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Mab on Romance - to love or not to love?

Stop the press! I have pre-ordered what can only be defined as a "romance novel" for my Kindle.

What's come over me? Perhaps I should visit a doctor... but I have to admit that I have been wholly swayed by reviews in order to make my decision. The book is The Bronze Horseman, the first part of a trilogy by Russian-born author Paullina Simons. I was initially attracted to the title as it is set in the second world war, amid Soviet and German unrest. I've previously read a lot of war novels - The Separation by Christopher Priest, The Book Thief by Markus Zuzak and Birdsong by Sebastian Faulks to name a few - and I make no secret of the fact I consider The Bridges Of Madison County to be the most moving (and possibly the only) romance book I have ever read and enjoyed.
If what I have read about The Bronze Horseman is to be believed, the book should encompass the best points of all of these books in one tome.

So how can I be so hypocritical of myself? What happened to my cold heart and apathy? Let's just say this... I am cynical. I have defeatist views on most things. I am feminist. I have "dark" tastes. I love ghosts. But I am not devoid of love. Most "romance" novels simply have the complete opposite ideals to those I uphold.

I can happily read Jane Austen's heroines fall in love, because their love is not easy, and often comes at a price. In that respect it feels real. Anne in Persuasion breaks her heart in order to please her family, only to wisen to the importance of her own happiness above others when it is almost too late. Pride and Prejudice's Elizabeth has to change her entire perspective on a man in order to love him while her sister Kitty's insta-love ends in family shame close to ruin.

I can fall through the pages of The Bridges of Madison County because although the situation is something of a bad erotica (man stops to ask for directions only to bed the woman in furious and animalistic fashion) the story is real, based on the findings of the lead characters own children. The book is written as a character study of forbidden, all encompassing desire, and not as the chick-lit quick-fix it's plot may fool you to believe. The ending is heart-wrenchingly painful for being so real in it's portrayal.

I can lavish in the love-triangle worlds of teen fiction because, let's face it, when were your teenage fantasies ever restricted to one object of attraction?! When youth presents you with so many options, and a "lasting" relationship probably isn't at the forefront of your mind, of course emotions may overlap. Of course, the dangerous option is attractive, and the boy/girl-next-door has welcoming familiarity. These things, I can read without an eye-roll because they are based in the real world.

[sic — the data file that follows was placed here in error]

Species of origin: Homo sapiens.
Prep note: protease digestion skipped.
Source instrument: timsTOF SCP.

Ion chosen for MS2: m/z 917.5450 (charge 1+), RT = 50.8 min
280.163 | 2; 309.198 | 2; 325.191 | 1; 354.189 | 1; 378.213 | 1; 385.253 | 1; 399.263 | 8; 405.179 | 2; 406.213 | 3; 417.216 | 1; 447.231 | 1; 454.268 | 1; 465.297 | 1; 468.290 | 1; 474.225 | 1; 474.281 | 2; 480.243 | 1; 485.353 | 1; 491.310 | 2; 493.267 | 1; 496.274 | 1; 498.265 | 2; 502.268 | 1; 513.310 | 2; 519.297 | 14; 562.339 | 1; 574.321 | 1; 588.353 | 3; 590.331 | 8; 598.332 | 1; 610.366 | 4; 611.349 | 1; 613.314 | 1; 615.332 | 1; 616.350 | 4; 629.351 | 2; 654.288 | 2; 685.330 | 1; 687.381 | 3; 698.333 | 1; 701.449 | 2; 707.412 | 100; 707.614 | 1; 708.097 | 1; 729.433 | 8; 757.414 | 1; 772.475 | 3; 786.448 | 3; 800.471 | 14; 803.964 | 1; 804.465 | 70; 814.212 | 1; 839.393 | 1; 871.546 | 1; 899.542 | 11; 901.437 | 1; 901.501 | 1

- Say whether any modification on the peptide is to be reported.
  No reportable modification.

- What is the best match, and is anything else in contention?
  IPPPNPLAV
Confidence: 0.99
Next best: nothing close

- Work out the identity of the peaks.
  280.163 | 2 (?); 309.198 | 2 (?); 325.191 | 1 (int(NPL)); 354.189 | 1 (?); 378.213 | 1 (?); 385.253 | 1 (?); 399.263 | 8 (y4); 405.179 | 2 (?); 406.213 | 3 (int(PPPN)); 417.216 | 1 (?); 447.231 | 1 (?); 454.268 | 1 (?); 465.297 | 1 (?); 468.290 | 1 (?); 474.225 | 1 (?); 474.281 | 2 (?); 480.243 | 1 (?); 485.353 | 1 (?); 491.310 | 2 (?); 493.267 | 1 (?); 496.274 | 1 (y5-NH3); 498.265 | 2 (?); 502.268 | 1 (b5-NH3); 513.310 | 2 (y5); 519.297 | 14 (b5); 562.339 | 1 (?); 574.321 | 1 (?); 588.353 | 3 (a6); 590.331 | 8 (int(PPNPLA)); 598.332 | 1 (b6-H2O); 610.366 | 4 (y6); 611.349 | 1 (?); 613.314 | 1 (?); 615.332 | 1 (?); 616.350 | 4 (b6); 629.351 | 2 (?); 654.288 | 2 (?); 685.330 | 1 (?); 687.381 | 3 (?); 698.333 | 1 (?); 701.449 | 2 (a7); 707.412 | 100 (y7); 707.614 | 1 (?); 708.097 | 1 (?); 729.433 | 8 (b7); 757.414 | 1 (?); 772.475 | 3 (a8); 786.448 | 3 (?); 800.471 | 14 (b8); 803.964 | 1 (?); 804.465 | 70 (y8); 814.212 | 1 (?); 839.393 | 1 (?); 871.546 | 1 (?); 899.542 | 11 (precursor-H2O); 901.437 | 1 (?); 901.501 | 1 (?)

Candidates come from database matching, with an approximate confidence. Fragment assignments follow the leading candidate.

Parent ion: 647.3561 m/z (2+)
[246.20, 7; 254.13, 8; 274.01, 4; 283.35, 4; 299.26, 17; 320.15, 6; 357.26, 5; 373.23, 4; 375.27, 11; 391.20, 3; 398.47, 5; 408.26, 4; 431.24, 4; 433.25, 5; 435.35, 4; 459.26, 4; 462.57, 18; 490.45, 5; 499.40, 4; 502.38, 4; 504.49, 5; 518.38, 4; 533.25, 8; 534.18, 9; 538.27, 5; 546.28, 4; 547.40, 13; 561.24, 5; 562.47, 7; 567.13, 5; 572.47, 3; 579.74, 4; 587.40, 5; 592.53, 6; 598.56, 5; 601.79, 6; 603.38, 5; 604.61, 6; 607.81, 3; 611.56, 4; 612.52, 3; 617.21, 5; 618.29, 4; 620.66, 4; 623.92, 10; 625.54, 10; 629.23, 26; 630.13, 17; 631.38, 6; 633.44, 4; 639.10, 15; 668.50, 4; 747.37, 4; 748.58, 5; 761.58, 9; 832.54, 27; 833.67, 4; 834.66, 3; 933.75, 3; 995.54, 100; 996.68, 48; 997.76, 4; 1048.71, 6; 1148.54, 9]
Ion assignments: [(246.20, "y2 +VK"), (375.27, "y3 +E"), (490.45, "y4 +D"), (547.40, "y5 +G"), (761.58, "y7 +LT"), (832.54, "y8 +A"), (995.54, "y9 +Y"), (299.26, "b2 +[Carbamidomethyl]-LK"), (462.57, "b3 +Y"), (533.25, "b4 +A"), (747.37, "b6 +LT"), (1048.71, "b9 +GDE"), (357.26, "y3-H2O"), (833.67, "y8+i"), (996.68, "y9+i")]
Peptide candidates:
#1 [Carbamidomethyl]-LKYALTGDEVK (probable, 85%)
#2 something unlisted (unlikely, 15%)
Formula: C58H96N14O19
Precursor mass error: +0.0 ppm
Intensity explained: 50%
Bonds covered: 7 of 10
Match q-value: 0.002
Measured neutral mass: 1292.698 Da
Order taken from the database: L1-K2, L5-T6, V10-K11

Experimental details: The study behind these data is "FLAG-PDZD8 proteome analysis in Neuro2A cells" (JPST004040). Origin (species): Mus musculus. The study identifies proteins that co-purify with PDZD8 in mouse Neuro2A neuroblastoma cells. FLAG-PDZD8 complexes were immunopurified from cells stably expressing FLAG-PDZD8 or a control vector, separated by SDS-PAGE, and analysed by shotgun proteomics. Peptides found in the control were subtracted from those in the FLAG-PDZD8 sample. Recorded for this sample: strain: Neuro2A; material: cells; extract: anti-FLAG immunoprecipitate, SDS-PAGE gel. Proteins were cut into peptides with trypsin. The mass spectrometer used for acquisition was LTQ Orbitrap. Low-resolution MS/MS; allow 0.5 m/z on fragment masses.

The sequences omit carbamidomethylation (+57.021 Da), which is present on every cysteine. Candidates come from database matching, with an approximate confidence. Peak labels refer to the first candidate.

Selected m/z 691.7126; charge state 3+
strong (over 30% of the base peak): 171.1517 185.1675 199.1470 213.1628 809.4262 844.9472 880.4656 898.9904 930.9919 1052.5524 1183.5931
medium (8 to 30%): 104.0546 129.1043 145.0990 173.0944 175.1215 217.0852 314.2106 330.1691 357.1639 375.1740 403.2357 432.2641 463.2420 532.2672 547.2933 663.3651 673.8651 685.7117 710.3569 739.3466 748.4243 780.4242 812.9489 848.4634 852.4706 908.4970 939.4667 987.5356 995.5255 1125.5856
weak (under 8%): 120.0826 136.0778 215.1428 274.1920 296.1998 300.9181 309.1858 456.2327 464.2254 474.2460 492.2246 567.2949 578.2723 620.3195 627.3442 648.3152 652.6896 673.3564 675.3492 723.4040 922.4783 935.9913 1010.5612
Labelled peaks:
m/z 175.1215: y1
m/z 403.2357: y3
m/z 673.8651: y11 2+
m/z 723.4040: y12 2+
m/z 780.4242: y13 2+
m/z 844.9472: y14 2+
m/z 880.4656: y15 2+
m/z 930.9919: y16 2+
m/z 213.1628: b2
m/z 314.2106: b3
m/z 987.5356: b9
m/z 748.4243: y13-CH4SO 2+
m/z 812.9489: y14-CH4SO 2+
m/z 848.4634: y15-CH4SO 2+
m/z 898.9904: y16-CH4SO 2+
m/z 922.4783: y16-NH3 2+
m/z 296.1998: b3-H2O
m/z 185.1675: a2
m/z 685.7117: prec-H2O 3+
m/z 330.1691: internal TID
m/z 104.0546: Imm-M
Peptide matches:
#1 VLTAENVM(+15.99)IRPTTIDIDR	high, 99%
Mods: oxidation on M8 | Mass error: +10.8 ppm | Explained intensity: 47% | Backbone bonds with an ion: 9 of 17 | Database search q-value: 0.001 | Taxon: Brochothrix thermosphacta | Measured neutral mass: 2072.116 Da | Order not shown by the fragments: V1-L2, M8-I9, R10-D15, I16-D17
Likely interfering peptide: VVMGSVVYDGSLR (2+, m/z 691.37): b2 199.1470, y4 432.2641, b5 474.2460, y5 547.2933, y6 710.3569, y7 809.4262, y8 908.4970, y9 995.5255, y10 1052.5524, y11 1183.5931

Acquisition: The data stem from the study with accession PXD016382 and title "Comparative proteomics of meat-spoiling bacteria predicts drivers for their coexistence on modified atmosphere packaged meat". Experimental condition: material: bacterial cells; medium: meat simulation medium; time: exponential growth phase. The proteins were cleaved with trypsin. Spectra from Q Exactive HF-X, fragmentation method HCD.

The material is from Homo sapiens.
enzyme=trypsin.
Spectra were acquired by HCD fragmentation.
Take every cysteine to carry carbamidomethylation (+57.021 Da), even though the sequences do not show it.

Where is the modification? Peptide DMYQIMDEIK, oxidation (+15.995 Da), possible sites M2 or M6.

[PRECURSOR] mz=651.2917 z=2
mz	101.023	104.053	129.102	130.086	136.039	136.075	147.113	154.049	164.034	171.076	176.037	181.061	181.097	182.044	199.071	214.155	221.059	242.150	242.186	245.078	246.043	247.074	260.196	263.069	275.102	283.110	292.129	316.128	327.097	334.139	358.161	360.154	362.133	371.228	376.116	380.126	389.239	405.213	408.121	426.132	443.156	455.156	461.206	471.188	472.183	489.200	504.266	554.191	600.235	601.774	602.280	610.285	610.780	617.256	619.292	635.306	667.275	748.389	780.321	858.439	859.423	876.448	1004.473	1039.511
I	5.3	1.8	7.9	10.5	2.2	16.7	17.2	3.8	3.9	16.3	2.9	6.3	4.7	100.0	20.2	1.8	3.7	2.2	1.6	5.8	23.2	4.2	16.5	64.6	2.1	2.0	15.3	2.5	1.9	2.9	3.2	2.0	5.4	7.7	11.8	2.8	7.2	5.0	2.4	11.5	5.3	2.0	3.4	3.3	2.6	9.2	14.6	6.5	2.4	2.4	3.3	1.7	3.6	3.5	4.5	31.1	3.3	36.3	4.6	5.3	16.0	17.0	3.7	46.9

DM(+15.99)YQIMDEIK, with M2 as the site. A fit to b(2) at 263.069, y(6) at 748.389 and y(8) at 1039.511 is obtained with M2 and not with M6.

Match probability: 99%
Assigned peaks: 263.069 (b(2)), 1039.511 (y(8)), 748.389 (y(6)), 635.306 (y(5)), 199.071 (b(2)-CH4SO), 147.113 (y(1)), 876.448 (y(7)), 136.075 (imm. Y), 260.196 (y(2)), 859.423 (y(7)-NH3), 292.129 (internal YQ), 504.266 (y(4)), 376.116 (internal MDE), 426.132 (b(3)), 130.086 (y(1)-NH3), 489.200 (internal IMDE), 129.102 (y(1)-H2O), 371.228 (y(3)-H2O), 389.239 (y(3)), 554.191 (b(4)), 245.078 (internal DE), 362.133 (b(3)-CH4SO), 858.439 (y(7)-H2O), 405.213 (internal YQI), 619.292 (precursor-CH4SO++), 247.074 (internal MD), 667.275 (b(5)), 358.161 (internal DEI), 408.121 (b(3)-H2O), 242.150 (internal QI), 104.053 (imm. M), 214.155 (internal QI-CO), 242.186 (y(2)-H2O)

What I can't abide is the following:
  • Instalove that is unquestioningly reciprocated
  • The "perfect" male/female
  • Mary Sues / Gary Stus
  • Weak female leads with no integrity ("oh of course Ill move in 2 weeks into our relationship! Coz it's, like, love!... what do you mean Ill have to sell my cat of 15 years? Oh ok, coz its LOVE!")
  • Pre-packed female stereotypes, for example: geek to goddess, blonde but brainy, quiet and lonely to in-love and successful, recently-lost-weight-but-still-insecure etc etc etc.
  • The sarcastic best friend cliche
  • "loves fixes everything" << probably the most infuriating.

Unfortunately, it's rare to find a romance book that does not include any of the above.

When, however, a romance novel strays into my established areas of interest (Second Glance and Her Fearful Symmetry being prime examples) I will of course give it a go. Ghostly romance? Yes please. Revengeful lovers from beyond the grave? Oh, go on then. Sparkly vampires who fall in love with high school chicks only to be threatened by werewolves? Ashamed to say, I even gave that one a go.
I am anything but exclusive!

So while I wouldn't place myself farther from being a romantic reader, I am not adverse to the entire genre. I simply find my beliefs on gender roles, equality and love tend not to match up with the vast majority of popular examples. (Ahem, 50 Shades... I'm glaring at you.)

I am looking forward to reading The Bronze Horseman. I hope to find it something akin to Atonement or The Visible World. I'll let you know in due course!

How do you feel about stereotypes and recurring themes in romantic novels? Do you feel empowered or diminished by them? Leave your comments below!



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